- Procrastination and avoidance is often a key challenge for people with Adult ADHD.
- The thought of starting difficult tasks is not just unpleasant; it is painful. Therefore, pain centers activate when people think of a challenge.
- Using cognitive behavioral therapy and developing an action-oriented plan to meet goals can alleviate barriers.
Most people procrastinate to some degree and want to overcome this challenge. However, as the deadline approaches, the work seems impossible, and the thought of not finishing may make us feel panic and shame.
Of course, it is normal to have occasional struggles with productivity. However, if procrastination has always been a challenge in your life, perhaps it is Attention Deficit Hyperactivity Disorder (ADHD). Five percent of the population has ADHD.
Why Do I Procrastinate?
When you procrastinate, there is a fight between different parts of the brain: the limbic system (center of unconscious thought that drives emotions and behavior) and the prefrontal cortex (controls executive functioning such as planning). When the prefrontal cortex loses out to the limbic system, you put off your work.
The amygdala also plays a role in procrastination. This section of the brain controls your automatic emotional reactions, and when you are overwhelmed by your work, you can experience a fight-or-flight response. Both these responses are the brain’s way of protecting you from the bad feelings you have about your work. Your brain drives you to avoid unpleasant activities and pursue pleasurable ones that are more likely to produce dopamine.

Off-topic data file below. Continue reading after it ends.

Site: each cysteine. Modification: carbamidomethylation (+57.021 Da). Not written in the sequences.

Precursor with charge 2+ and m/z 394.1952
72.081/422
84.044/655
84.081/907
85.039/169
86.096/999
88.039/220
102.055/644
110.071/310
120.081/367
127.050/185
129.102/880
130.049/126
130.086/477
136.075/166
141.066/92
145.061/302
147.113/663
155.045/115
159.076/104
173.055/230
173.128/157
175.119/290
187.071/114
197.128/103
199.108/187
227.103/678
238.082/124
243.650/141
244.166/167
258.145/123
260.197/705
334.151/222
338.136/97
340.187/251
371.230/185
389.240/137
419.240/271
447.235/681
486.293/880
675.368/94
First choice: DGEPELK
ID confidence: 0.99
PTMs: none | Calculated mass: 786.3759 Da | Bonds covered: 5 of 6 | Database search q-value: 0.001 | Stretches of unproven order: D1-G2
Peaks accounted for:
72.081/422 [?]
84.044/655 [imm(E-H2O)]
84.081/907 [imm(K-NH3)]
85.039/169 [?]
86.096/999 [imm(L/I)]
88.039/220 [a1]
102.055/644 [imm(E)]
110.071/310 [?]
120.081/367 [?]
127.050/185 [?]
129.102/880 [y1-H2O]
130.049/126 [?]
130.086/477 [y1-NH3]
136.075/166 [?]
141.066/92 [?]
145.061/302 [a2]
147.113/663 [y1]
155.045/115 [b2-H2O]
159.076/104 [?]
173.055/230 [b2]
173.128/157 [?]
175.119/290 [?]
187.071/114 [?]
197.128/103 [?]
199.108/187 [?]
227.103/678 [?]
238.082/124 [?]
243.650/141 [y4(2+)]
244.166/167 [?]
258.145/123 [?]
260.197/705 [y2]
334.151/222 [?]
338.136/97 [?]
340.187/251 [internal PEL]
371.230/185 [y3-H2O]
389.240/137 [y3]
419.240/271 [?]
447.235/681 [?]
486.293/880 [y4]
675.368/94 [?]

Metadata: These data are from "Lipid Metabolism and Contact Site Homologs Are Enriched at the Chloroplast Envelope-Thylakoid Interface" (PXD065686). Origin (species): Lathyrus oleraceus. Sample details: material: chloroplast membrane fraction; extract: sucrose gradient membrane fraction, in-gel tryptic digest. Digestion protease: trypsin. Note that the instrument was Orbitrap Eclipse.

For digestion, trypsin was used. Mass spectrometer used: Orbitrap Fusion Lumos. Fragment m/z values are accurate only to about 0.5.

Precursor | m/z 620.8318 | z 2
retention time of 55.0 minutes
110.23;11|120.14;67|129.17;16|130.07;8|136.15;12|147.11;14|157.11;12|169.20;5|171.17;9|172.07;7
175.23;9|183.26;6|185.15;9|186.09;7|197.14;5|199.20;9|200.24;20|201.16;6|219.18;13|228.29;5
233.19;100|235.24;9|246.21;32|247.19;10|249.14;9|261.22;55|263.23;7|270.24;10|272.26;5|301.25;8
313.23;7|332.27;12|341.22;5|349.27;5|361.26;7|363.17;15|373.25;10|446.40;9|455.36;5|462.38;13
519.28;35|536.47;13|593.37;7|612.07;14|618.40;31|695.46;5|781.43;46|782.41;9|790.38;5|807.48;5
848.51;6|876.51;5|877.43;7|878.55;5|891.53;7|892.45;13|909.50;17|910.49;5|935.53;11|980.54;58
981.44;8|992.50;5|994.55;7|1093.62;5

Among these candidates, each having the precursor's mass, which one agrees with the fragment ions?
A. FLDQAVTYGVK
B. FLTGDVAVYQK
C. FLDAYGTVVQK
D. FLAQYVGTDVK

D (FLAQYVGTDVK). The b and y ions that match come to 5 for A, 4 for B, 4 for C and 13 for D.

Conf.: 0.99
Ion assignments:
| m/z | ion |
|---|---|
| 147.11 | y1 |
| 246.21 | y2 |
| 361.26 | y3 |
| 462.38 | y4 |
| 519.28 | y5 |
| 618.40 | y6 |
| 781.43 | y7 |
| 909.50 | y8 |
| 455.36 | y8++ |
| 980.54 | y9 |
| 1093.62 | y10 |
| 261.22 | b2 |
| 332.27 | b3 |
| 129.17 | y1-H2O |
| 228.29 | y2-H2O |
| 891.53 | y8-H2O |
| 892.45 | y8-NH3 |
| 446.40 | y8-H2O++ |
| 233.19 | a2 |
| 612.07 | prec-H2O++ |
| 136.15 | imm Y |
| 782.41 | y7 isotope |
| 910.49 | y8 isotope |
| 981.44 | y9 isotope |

The thought of getting started on a difficult task is not just unpleasant; it is painful. Therefore, pain centers activate when people think of a challenge.
Is Procrastination a Symptom of ADHD?
If ADHD is the source of your procrastination, identifying what type of ADHD you have can help. The American Psychiatric Association has identified three types: inattentive, hyperactive-impulsive, and combined. In addition, chronic procrastination can result from ADHD-related factors like problems with time management, prioritizing, sequencing, forgetfulness, distractibility, and disorganization.
In my practice, I have helped many clients with ADHD who procrastinate. For example, Donna,* a 42-year-old executive at a global pharmaceutical company, sought my services. She was struggling with many challenges at work, including procrastination. She had unrelenting standards for her work that caused her to spend inordinate amounts of time on job tasks, making it difficult for her to meet deadlines. Donna’s perfectionism stemmed from feelings of inadequacy and a fear of failure, which, paradoxically, hurt her work performance.